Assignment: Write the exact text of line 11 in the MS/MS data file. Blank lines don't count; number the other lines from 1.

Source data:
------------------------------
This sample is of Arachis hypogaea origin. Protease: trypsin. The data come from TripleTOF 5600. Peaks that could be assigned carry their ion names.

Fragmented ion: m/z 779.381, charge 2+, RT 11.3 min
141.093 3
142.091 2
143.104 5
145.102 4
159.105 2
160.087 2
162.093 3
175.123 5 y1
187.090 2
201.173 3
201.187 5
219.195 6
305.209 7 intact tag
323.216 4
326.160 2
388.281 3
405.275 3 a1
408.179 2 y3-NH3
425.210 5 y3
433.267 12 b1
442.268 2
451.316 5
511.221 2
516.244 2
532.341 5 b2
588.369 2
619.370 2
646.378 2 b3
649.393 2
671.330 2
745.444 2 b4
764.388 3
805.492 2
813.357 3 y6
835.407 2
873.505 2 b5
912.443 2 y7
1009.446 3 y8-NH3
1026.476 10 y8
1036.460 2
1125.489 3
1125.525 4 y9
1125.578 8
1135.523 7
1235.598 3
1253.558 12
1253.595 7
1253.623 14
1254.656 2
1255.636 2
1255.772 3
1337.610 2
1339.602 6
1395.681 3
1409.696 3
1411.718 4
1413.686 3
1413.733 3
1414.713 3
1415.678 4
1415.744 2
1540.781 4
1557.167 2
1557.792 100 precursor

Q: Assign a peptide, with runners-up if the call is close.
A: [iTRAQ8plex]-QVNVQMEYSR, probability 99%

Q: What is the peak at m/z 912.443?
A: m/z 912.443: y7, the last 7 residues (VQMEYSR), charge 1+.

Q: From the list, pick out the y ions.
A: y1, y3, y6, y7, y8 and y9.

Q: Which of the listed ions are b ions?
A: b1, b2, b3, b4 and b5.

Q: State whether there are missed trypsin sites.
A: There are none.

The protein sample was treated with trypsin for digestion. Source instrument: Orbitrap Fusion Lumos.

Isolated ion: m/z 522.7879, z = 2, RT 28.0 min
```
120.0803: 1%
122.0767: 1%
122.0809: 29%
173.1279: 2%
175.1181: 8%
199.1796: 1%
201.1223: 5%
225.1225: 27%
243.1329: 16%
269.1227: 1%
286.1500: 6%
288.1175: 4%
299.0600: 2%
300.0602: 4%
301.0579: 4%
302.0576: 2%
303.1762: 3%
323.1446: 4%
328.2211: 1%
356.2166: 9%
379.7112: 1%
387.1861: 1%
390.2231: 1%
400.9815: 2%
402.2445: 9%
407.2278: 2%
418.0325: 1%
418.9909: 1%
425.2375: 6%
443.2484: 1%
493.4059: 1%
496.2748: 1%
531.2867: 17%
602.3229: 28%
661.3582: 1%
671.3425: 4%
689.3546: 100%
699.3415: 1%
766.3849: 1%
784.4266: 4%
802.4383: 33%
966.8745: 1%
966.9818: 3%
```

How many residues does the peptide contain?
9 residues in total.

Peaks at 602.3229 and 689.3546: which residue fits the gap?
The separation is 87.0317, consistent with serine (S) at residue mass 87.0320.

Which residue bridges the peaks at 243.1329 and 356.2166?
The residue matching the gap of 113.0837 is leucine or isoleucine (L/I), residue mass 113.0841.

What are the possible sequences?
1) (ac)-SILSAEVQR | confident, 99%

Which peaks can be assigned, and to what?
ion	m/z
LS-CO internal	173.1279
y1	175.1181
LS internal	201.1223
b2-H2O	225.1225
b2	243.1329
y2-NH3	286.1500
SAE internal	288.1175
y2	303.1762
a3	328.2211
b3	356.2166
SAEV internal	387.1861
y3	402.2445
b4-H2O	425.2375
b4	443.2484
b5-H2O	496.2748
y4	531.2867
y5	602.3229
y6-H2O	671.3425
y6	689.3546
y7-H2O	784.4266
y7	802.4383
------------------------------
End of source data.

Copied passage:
187.090 2